The symphony of government

A good government in operation is like a symphony: disparate parts, dozens of different instruments and performers, each in their own space and place, all working together under the benign management of a conductor. When working in harmony, they are a delight to hear and see. There’s no “me” in a symphony: it’s the result of a remarkably efficient collaboration and trust of everyone involved.

To be good, to sound good, they all have to watch the baton, to play and move in syncopation and in harmony. They all need to be tuned to the same pitch (A440). Singers need to listen to the cadence, the pitch, and sing in tune and on time. There’s a lot going on in every bar, so they all pay attention. They all need an implicit trust in one another that – without each one having to oversee his or her neighbour – they all work together to achieve a common goal. It is a remarkable experience.

But a symphony is not simply an auditory experience: it’s something to be seen, to be felt, to be experienced. That is quadrupled if it is an opera, or choral piece. In the video above, the metaphor shines: here is Verdi‚Äôs familiar Anvil Chorus from his opera, Il trovatore, performed by the The Royal Opera Company. It’s a stunning production that looks as lovely as it sounds. Who can help but be moved by it?

That’s what good, effective and efficient government should be like: hundreds of pieces moving together towards a common goal under a single conductor. A symphony, metaphorically speaking.

Life coach Michael Hyatt has a blog post on why life is like an orchestra, but it applies to government as well. He says there are five components to an orchestra:

  1. Diversity;
  2. Space;
  3. Pace;
  4. Common purpose;
  5. A plan.

Ultimately an orchestra is judged by its results: the musical performance, and for that performance to achieve its goal (that is: audience appreciation), all those parts have to be in synch. Most of the audience pay little attention to the individual performers, to the space or diversity or the parts listed above: it’s the music that they attend to. It’s the final result that matters.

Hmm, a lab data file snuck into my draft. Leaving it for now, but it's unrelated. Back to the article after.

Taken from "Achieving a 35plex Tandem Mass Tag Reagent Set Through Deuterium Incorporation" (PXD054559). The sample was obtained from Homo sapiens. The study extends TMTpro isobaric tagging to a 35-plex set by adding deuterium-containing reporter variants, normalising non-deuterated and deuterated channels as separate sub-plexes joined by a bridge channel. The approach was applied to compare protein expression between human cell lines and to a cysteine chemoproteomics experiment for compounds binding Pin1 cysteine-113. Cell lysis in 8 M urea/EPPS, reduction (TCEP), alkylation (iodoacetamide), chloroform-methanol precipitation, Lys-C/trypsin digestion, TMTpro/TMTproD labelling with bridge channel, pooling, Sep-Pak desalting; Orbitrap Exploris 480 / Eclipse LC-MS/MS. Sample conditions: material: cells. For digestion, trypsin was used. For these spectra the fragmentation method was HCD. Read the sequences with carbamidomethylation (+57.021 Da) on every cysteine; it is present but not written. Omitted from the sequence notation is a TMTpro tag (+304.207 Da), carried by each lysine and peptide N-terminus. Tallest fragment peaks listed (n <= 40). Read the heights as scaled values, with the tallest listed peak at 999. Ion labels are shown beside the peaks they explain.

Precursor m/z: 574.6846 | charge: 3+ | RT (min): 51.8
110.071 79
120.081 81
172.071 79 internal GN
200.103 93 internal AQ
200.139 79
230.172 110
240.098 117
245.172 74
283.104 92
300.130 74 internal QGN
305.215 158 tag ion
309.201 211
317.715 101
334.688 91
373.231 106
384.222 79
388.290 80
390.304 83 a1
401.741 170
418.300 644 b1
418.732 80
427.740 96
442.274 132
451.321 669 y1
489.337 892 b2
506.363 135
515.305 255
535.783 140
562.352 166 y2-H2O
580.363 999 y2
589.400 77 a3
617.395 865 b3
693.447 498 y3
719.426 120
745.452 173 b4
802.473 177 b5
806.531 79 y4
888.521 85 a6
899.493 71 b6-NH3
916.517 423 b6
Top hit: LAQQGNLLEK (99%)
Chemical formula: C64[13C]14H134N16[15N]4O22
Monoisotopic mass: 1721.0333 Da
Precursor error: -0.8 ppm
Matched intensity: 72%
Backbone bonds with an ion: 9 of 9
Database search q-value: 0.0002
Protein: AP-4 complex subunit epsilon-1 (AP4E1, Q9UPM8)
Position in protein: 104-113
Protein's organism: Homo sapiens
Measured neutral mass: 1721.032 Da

This is equally true of government: most people pay little attention to the processes, the procedures, the codes of conduct, the staff reports, the flatulent ruminations of sole-sourced lawyers or the dreary pontifications of CAOs. They see only the result: whether the community is working well. Is it safe? Clean? Are there places to work and play? Schools? Are taxes affordable? Are sidewalks and roads in good condition? Can I drink the water from my tap? Is there housing? Are there jobs?

Imagine for a moment the conductor in the performance above waving his or her hands randomly. Imagine different parts of the orchestra trying to play different songs. Imagine the performers striking the anvils at will, each on his or her own time. Imagine the instruments playing at different time signatures. Or different sheet music entirely. It wouldn’t be a symphony: it would be a cacophony.

Such is the state of Collingwood’s municipal politics today. While council should be the collective conductor acting through the mayor, we instead have multiple conductors, each trying to force the orchestra (staff) to play their own tune. While Mayor Cooper tries to wave the town baton in time with the municipal music, the deputy mayor has gone rogue, madly waving his own baton to a tune only he can hear, while behind him the interim CAO props up Brian’s arms to control the motions according to his own corner-office theme song. And there are sole-sourced lawyers and consultants brought in to wave their batons at the same time. It’s chaos.

Ruling a great country is like cooking a small fish.
Lao Tzu: Tao Te Ching, verse 60.

This is also translated as an imperative: “Rule a big country as you would fry a small fish.” (Lin Yutang translation). In other words: delicately. With subtlety and attention. Carefully. Not the hamfisted stumbling and fumbling of The Block. Not with the flailing clumsiness of the deputy mayor and interim CAO duo.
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Brian the comedian